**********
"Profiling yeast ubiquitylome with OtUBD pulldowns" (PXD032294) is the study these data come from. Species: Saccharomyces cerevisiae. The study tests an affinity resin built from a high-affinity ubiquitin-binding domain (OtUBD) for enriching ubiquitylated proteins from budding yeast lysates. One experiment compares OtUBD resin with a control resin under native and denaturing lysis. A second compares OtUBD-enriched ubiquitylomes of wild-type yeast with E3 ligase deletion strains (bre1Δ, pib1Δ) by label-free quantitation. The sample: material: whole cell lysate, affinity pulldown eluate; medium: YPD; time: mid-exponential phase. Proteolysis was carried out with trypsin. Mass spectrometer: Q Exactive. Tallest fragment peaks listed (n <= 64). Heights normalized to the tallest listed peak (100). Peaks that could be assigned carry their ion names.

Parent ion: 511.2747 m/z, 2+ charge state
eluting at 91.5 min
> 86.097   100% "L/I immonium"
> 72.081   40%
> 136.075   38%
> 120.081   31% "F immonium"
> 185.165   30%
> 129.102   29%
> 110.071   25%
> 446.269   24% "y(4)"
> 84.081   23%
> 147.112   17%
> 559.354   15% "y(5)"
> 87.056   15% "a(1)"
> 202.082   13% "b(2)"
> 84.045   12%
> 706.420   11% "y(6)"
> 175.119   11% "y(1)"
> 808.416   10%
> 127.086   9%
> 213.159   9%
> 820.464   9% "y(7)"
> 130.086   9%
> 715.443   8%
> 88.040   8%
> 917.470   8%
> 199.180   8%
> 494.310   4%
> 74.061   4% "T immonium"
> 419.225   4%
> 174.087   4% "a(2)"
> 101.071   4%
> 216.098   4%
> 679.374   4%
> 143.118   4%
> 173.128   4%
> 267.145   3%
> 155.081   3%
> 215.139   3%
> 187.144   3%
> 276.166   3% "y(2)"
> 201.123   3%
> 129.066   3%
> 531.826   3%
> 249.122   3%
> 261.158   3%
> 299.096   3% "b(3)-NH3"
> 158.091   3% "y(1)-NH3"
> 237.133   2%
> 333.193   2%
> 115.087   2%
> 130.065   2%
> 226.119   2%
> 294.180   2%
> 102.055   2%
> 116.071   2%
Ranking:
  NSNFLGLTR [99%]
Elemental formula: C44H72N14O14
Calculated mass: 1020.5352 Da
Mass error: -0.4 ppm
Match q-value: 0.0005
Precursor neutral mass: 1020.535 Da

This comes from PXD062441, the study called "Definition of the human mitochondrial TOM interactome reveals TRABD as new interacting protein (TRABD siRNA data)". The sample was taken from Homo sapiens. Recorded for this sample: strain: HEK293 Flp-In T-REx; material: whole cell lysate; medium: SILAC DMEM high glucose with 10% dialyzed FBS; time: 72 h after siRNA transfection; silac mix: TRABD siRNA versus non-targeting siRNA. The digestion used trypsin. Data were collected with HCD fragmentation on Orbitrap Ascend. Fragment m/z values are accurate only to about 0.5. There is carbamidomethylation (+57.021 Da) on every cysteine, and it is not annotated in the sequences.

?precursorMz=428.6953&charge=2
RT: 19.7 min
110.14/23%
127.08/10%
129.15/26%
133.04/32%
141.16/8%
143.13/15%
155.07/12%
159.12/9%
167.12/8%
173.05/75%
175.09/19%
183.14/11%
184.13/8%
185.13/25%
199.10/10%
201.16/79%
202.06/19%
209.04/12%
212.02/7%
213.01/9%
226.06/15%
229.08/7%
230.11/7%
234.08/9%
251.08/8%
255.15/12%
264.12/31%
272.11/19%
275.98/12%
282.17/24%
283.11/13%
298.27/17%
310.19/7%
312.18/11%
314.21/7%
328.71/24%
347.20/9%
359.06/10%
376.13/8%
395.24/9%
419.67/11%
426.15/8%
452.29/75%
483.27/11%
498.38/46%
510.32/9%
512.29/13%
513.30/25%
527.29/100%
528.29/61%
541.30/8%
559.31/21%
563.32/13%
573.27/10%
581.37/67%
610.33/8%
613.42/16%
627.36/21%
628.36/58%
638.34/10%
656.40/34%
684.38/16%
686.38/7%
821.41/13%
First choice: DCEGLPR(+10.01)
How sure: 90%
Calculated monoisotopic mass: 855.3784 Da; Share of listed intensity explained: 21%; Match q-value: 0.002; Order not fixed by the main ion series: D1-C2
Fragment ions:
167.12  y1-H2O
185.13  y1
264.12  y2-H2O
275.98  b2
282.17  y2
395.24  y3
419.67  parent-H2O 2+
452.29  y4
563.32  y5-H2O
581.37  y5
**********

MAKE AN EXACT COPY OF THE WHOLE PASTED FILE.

"Profiling yeast ubiquitylome with OtUBD pulldowns" (PXD032294) is the study these data come from. Species: Saccharomyces cerevisiae. The study tests an affinity resin built from a high-affinity ubiquitin-binding domain (OtUBD) for enriching ubiquitylated proteins from budding yeast lysates. One experiment compares OtUBD resin with a control resin under native and denaturing lysis. A second compares OtUBD-enriched ubiquitylomes of wild-type yeast with E3 ligase deletion strains (bre1Δ, pib1Δ) by label-free quantitation. The sample: material: whole cell lysate, affinity pulldown eluate; medium: YPD; time: mid-exponential phase. Proteolysis was carried out with trypsin. Mass spectrometer: Q Exactive. Tallest fragment peaks listed (n <= 64). Heights normalized to the tallest listed peak (100). Peaks that could be assigned carry their ion names.

Parent ion: 511.2747 m/z, 2+ charge state
eluting at 91.5 min
> 86.097   100% "L/I immonium"
> 72.081   40%
> 136.075   38%
> 120.081   31% "F immonium"
> 185.165   30%
> 129.102   29%
> 110.071   25%
> 446.269   24% "y(4)"
> 84.081   23%
> 147.112   17%
> 559.354   15% "y(5)"
> 87.056   15% "a(1)"
> 202.082   13% "b(2)"
> 84.045   12%
> 706.420   11% "y(6)"
> 175.119   11% "y(1)"
> 808.416   10%
> 127.086   9%
> 213.159   9%
> 820.464   9% "y(7)"
> 130.086   9%
> 715.443   8%
> 88.040   8%
> 917.470   8%
> 199.180   8%
> 494.310   4%
> 74.061   4% "T immonium"
> 419.225   4%
> 174.087   4% "a(2)"
> 101.071   4%
> 216.098   4%
> 679.374   4%
> 143.118   4%
> 173.128   4%
> 267.145   3%
> 155.081   3%
> 215.139   3%
> 187.144   3%
> 276.166   3% "y(2)"
> 201.123   3%
> 129.066   3%
> 531.826   3%
> 249.122   3%
> 261.158   3%
> 299.096   3% "b(3)-NH3"
> 158.091   3% "y(1)-NH3"
> 237.133   2%
> 333.193   2%
> 115.087   2%
> 130.065   2%
> 226.119   2%
> 294.180   2%
> 102.055   2%
> 116.071   2%
Ranking:
  NSNFLGLTR [99%]
Elemental formula: C44H72N14O14
Calculated mass: 1020.5352 Da
Mass error: -0.4 ppm
Match q-value: 0.0005
Precursor neutral mass: 1020.535 Da

This comes from PXD062441, the study called "Definition of the human mitochondrial TOM interactome reveals TRABD as new interacting protein (TRABD siRNA data)". The sample was taken from Homo sapiens. Recorded for this sample: strain: HEK293 Flp-In T-REx; material: whole cell lysate; medium: SILAC DMEM high glucose with 10% dialyzed FBS; time: 72 h after siRNA transfection; silac mix: TRABD siRNA versus non-targeting siRNA. The digestion used trypsin. Data were collected with HCD fragmentation on Orbitrap Ascend. Fragment m/z values are accurate only to about 0.5. There is carbamidomethylation (+57.021 Da) on every cysteine, and it is not annotated in the sequences.

?precursorMz=428.6953&charge=2
RT: 19.7 min
110.14/23%
127.08/10%
129.15/26%
133.04/32%
141.16/8%
143.13/15%
155.07/12%
159.12/9%
167.12/8%
173.05/75%
175.09/19%
183.14/11%
184.13/8%
185.13/25%
199.10/10%
201.16/79%
202.06/19%
209.04/12%
212.02/7%
213.01/9%
226.06/15%
229.08/7%
230.11/7%
234.08/9%
251.08/8%
255.15/12%
264.12/31%
272.11/19%
275.98/12%
282.17/24%
283.11/13%
298.27/17%
310.19/7%
312.18/11%
314.21/7%
328.71/24%
347.20/9%
359.06/10%
376.13/8%
395.24/9%
419.67/11%
426.15/8%
452.29/75%
483.27/11%
498.38/46%
510.32/9%
512.29/13%
513.30/25%
527.29/100%
528.29/61%
541.30/8%
559.31/21%
563.32/13%
573.27/10%
581.37/67%
610.33/8%
613.42/16%
627.36/21%
628.36/58%
638.34/10%
656.40/34%
684.38/16%
686.38/7%
821.41/13%
First choice: DCEGLPR(+10.01)
How sure: 90%
Calculated monoisotopic mass: 855.3784 Da; Share of listed intensity explained: 21%; Match q-value: 0.002; Order not fixed by the main ion series: D1-C2
Fragment ions:
167.12  y1-H2O
185.13  y1
264.12  y2-H2O
275.98  b2
282.17  y2
395.24  y3
419.67  parent-H2O 2+
452.29  y4
563.32  y5-H2O
581.37  y5